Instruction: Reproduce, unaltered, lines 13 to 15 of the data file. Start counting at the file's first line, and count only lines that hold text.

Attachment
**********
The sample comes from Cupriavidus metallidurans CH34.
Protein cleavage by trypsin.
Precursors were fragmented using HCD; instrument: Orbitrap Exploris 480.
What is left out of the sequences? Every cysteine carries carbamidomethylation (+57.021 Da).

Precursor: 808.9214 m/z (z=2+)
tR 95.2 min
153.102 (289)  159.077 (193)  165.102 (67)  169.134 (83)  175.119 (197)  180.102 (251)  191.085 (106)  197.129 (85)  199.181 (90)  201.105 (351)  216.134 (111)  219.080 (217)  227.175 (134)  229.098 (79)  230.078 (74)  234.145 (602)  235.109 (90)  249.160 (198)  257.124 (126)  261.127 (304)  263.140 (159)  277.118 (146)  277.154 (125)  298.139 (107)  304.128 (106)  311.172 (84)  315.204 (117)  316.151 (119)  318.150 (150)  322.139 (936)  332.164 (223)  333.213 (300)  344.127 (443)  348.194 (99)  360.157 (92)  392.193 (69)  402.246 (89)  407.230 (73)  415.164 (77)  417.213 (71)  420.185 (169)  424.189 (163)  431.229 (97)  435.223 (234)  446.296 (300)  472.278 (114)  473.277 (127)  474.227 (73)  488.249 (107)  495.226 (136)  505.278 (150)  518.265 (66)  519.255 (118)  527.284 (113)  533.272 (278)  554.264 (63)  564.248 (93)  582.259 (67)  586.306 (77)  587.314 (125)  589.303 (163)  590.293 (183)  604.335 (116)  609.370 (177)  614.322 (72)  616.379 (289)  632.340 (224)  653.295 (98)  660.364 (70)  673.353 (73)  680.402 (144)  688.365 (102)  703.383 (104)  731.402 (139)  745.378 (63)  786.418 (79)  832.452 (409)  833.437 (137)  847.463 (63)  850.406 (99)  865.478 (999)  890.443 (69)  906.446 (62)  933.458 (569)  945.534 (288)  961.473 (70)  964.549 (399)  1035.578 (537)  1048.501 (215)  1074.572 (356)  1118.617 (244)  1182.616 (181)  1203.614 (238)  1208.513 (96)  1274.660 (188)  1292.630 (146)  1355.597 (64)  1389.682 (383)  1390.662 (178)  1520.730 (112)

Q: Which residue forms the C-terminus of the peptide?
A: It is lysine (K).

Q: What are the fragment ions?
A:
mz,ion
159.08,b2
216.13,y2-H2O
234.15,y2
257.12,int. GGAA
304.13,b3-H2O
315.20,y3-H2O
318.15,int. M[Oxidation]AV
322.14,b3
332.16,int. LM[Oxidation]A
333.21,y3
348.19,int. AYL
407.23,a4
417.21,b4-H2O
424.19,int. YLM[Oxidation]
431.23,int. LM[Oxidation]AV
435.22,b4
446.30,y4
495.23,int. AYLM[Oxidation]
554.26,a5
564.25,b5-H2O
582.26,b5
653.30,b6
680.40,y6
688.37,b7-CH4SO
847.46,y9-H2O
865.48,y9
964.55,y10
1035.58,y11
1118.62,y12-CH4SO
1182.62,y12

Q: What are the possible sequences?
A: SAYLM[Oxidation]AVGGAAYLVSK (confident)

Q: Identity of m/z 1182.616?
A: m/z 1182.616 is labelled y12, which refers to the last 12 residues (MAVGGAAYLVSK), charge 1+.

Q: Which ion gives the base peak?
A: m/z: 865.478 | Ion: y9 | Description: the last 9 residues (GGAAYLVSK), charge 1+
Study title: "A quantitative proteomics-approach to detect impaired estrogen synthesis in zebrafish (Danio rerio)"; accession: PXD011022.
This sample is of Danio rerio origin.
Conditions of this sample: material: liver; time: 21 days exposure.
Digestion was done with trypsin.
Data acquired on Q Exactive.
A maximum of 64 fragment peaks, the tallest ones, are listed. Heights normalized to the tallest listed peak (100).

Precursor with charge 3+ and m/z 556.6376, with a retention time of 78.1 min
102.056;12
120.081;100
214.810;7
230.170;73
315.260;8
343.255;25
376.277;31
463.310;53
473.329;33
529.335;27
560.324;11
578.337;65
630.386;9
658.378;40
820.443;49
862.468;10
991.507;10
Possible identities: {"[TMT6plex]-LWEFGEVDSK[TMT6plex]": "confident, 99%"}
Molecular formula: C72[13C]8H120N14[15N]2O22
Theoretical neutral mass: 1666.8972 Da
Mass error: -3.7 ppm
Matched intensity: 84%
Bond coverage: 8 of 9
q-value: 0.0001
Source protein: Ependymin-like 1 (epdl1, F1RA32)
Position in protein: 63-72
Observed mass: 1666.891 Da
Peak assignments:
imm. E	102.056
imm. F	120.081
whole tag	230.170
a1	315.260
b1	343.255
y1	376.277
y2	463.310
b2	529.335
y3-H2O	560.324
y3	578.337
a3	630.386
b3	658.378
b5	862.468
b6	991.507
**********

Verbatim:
159.08,b2
216.13,y2-H2O
234.15,y2